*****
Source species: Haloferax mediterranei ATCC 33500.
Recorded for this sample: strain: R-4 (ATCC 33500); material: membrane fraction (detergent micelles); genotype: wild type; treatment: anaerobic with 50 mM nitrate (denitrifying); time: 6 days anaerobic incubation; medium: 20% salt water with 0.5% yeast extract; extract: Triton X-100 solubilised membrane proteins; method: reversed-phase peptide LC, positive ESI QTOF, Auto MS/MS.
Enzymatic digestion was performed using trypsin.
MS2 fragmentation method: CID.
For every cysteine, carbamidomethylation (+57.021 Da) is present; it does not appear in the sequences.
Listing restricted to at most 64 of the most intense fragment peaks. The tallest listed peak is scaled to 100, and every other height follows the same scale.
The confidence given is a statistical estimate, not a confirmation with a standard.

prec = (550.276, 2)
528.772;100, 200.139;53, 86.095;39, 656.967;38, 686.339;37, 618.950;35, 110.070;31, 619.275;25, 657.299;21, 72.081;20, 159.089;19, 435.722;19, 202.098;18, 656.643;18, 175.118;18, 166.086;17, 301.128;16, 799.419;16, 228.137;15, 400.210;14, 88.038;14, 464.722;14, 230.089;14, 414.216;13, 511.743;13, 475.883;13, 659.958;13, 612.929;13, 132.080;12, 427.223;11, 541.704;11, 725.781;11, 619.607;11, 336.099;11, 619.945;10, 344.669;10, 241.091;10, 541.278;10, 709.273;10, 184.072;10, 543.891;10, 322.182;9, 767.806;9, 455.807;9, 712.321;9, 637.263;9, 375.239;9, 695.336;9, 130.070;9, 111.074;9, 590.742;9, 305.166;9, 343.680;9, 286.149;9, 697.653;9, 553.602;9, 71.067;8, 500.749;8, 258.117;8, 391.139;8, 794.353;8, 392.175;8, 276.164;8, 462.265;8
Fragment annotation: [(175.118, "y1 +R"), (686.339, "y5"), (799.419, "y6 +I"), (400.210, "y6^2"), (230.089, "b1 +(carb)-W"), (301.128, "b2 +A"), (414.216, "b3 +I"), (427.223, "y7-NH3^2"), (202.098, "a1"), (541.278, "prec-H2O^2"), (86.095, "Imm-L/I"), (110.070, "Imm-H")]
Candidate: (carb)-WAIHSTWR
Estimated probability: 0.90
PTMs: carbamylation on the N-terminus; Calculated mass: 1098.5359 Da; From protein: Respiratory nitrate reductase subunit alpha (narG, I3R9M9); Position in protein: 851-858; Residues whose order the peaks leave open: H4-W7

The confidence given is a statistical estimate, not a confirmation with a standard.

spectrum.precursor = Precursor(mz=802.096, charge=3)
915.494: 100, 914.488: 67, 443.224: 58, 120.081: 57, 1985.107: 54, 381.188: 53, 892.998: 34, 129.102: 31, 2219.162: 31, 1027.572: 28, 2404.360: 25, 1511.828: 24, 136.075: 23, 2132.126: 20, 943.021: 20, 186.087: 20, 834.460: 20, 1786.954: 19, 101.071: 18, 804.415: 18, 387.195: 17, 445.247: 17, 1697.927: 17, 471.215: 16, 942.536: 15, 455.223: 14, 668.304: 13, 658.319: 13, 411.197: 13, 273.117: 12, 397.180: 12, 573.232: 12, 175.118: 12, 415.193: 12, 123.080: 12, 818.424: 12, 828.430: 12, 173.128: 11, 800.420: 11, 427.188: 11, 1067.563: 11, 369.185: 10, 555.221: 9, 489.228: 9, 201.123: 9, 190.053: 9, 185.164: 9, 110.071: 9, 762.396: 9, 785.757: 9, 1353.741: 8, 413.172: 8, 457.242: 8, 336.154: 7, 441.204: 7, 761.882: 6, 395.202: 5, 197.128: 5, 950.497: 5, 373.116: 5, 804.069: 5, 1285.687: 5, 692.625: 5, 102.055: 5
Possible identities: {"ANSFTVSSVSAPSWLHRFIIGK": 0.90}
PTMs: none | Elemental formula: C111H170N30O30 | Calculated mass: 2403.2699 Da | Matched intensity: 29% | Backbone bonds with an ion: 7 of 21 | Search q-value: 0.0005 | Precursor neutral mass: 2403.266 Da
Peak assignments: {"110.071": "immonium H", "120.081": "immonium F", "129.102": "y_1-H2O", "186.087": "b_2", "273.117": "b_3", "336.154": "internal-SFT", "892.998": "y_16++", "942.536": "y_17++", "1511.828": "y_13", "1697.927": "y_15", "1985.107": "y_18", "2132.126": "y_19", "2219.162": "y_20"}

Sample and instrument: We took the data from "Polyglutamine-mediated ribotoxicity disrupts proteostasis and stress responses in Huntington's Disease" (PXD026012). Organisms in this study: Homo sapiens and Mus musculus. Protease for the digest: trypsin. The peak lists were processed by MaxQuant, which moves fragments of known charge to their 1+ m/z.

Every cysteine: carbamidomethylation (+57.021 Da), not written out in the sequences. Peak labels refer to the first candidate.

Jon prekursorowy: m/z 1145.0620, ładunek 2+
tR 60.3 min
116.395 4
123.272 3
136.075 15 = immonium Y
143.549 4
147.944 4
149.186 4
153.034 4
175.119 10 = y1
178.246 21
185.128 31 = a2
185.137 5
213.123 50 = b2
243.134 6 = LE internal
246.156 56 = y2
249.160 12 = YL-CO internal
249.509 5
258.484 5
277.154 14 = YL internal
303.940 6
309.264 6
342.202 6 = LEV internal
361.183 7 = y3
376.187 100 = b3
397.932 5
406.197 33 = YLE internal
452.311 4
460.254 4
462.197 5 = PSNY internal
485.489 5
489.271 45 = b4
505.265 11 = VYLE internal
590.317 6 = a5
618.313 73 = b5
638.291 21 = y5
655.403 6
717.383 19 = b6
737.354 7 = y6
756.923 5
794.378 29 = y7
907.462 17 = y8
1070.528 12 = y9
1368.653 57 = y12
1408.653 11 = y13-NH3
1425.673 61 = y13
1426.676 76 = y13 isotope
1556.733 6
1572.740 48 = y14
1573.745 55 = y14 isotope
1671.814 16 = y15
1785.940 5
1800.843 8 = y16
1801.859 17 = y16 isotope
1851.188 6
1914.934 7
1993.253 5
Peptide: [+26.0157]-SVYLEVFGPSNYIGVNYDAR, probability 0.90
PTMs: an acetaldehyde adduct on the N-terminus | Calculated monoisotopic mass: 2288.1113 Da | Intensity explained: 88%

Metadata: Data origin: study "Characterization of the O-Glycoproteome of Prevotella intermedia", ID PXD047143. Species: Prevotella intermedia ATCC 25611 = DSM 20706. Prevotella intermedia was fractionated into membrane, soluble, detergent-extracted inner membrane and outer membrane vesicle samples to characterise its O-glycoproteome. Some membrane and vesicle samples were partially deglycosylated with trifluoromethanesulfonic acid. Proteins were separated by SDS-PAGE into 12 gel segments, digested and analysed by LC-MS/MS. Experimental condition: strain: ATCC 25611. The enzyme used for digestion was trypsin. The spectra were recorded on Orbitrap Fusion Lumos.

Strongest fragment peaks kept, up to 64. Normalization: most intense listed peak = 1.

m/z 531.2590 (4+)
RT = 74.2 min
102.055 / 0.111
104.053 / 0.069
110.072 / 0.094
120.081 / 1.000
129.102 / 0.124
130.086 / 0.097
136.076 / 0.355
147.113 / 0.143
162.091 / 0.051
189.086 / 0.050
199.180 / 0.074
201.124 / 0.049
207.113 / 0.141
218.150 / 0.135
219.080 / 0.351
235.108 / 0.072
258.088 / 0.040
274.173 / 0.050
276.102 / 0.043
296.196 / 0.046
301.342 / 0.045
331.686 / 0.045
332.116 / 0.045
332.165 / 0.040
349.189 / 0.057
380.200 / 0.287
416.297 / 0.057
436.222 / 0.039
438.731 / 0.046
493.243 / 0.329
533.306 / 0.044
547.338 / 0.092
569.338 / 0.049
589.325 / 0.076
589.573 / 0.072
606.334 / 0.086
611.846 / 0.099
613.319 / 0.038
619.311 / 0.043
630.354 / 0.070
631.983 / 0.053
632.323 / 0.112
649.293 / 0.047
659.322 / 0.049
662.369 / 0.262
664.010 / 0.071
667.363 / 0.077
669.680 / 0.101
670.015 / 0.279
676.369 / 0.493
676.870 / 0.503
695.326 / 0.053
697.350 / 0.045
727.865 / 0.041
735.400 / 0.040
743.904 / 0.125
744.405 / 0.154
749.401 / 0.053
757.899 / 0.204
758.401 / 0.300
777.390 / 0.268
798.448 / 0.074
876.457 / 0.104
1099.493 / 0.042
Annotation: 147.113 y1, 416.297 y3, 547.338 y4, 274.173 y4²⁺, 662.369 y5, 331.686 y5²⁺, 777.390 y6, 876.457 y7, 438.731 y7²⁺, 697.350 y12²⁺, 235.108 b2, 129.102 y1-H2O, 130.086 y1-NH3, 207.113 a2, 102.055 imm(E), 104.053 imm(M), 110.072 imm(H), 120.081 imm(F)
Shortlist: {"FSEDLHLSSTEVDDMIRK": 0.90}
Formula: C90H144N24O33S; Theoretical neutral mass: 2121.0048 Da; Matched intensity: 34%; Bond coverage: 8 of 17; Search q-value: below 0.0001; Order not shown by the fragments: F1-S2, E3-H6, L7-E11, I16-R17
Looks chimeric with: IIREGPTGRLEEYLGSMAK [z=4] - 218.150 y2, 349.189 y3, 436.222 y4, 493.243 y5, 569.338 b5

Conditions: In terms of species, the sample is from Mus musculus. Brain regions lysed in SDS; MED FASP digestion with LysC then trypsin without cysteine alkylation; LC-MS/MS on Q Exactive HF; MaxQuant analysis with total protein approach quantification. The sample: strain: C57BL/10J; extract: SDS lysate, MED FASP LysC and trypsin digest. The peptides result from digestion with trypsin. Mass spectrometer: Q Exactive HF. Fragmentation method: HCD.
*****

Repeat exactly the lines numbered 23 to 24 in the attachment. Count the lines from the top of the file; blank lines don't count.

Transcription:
tR 60.3 min
116.395 4